Punk Movement Research Paper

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“A youth movement of the late 70’s characterized by anti-establishment slogans and outrageous clothes and hairstyles” , is the definition of punk in the Collins English dictionary. And yet it also defines it as “An inferior, rotten or worthless person or thing” . Which one of these definitions truly defines the punk movement and the people who listened to the music and followed the fashion? The key aspect discussed will be what punk represented, what it stood for alongside who it represented in society and how it helped causes and issues surrounding youths in the late seventies.

Punk was depicted as a predominantly working class movement. Even though punk emerged from the fashion boutiques and art schools of London, it was interpreted by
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The clash were one of the most politically committed punk bands, producing songs protesting against dole queue politics, racism and denouncing the United States in addition to the apathy of people who were in opposition to such problems , leading to punk becoming social commentary. Connecting their music to the lives of there audience with songs such as ‘career opportunities’ based on the plight of school leavers, illustrated the frustration and anger felt by a generation of punk rockers, allowing them to deal with subjects that mattered . Equally important was the contribution to punk that The Sex Pistols brought through their rhetoric of ‘Anarchy’, ‘pop’ and ‘violence’ against ‘rock’, ‘authority’ and ‘middle class society’ to show the politic, economic, social and cultural crisis that was consuming Britain . Writing a song entitled ‘Anarchy in the UK’ was a statement made about independence and a do-it-yourself attitude , alongside their iconic song ‘God save the Queen’ not being an anti-royalist statement, nor was it written about hatred for the English race but instead because they were fed up with how they were being mistreated . For instance, the lyric ‘no future’ was a reflection on the mass unemployment punks experienced, “we were fucked. There were no …show more content…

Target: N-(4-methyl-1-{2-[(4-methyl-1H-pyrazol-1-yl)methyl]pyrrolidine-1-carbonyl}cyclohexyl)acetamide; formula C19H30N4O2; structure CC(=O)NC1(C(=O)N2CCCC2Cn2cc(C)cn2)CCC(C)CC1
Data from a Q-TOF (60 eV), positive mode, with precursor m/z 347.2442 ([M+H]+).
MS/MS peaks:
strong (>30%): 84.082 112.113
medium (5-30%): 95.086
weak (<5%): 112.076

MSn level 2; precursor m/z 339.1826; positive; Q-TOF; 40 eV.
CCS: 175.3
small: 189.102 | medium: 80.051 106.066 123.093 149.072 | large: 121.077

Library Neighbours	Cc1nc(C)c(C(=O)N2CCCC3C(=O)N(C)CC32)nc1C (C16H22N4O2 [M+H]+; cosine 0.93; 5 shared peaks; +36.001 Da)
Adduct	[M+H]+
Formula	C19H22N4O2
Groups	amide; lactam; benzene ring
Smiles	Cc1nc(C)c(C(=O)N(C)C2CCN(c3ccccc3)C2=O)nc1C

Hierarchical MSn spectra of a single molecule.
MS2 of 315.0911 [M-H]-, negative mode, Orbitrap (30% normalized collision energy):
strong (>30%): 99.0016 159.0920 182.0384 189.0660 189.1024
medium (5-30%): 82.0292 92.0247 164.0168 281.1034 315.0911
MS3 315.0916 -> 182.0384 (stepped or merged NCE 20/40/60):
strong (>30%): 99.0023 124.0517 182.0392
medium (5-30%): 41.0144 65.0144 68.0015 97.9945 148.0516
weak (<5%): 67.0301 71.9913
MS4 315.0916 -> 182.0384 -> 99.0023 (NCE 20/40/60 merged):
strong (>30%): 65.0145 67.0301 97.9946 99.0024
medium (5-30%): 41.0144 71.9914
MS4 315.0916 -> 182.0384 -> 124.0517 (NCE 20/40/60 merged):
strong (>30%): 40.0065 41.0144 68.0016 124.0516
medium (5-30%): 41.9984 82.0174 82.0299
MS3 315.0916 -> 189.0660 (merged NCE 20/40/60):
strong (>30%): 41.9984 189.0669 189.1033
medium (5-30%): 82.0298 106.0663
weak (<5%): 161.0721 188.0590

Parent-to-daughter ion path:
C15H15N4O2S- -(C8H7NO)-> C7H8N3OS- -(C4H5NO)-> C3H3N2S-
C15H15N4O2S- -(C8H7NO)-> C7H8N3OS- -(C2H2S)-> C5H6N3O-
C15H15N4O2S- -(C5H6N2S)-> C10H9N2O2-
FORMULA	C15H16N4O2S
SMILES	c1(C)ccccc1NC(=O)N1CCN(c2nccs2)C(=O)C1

In contrast to growing up in the sixties where everyone was looking forward, youths in 1975 were facing unemployment and the dole queue. Working class teenagers were struggling to find their first jobs due to the recession as many left school early with no qualifications; their only option graduate or otherwise was a step down from the classroom to a life on the dole, which happened to 104,000 school leavers in June 1977 . “It’s not much fun to be young today” was a suitable comment made by an editorial entitled punk future, as the youth felt disillusioned and betrayed with their hopeless situation leading them to seek out work through their clothes, dancing and entertainment , to replace the misery unemployment caused. Punk rock as emphasized by Keith Waterhouse couldn’t have existed without the ‘blank generation’ , the uneducated and unemployed youth of that era that punk was tailored for, considering they saw themselves as only amounting to a punk future . As a result of this the Sex pistols became to the youth of the seventies what the Beatles were to the sixties. Whereas the Beatles had generated optimism to coincide with the mood of the decade, the sex pistols’ music reflected the times and a generation that could only protest against their plight . The outlet that punk rock gave to the disadvantaged youth developed into them taking control by constructing their own autonomy, allowing them to own the punk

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